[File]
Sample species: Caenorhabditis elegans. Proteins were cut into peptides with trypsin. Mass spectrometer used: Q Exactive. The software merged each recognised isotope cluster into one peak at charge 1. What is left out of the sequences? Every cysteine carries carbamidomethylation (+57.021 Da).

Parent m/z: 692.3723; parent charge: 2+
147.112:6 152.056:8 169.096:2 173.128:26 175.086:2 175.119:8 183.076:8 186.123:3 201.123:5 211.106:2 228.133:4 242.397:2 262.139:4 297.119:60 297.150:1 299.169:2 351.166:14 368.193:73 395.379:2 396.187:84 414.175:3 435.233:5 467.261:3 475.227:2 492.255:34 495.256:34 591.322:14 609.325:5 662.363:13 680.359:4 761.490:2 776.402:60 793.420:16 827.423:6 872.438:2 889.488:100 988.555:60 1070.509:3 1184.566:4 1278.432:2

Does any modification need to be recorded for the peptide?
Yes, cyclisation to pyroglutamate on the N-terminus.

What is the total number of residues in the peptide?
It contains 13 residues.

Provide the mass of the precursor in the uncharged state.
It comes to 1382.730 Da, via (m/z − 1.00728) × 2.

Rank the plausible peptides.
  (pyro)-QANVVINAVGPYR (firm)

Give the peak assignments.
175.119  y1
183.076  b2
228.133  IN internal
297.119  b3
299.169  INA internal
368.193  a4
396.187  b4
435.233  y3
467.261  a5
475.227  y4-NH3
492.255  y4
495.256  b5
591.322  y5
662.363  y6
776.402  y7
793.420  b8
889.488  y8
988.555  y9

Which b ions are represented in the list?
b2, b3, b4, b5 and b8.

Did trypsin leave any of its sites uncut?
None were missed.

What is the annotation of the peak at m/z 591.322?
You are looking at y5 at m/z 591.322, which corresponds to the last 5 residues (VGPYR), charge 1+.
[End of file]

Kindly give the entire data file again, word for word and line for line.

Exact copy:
Sample species: Caenorhabditis elegans. Proteins were cut into peptides with trypsin. Mass spectrometer used: Q Exactive. The software merged each recognised isotope cluster into one peak at charge 1. What is left out of the sequences? Every cysteine carries carbamidomethylation (+57.021 Da).

Parent m/z: 692.3723; parent charge: 2+
147.112:6 152.056:8 169.096:2 173.128:26 175.086:2 175.119:8 183.076:8 186.123:3 201.123:5 211.106:2 228.133:4 242.397:2 262.139:4 297.119:60 297.150:1 299.169:2 351.166:14 368.193:73 395.379:2 396.187:84 414.175:3 435.233:5 467.261:3 475.227:2 492.255:34 495.256:34 591.322:14 609.325:5 662.363:13 680.359:4 761.490:2 776.402:60 793.420:16 827.423:6 872.438:2 889.488:100 988.555:60 1070.509:3 1184.566:4 1278.432:2

Does any modification need to be recorded for the peptide?
Yes, cyclisation to pyroglutamate on the N-terminus.

What is the total number of residues in the peptide?
It contains 13 residues.

Provide the mass of the precursor in the uncharged state.
It comes to 1382.730 Da, via (m/z − 1.00728) × 2.

Rank the plausible peptides.
  (pyro)-QANVVINAVGPYR (firm)

Give the peak assignments.
175.119  y1
183.076  b2
228.133  IN internal
297.119  b3
299.169  INA internal
368.193  a4
396.187  b4
435.233  y3
467.261  a5
475.227  y4-NH3
492.255  y4
495.256  b5
591.322  y5
662.363  y6
776.402  y7
793.420  b8
889.488  y8
988.555  y9

Which b ions are represented in the list?
b2, b3, b4, b5 and b8.

Did trypsin leave any of its sites uncut?
None were missed.

What is the annotation of the peak at m/z 591.322?
You are looking at y5 at m/z 591.322, which corresponds to the last 5 residues (VGPYR), charge 1+.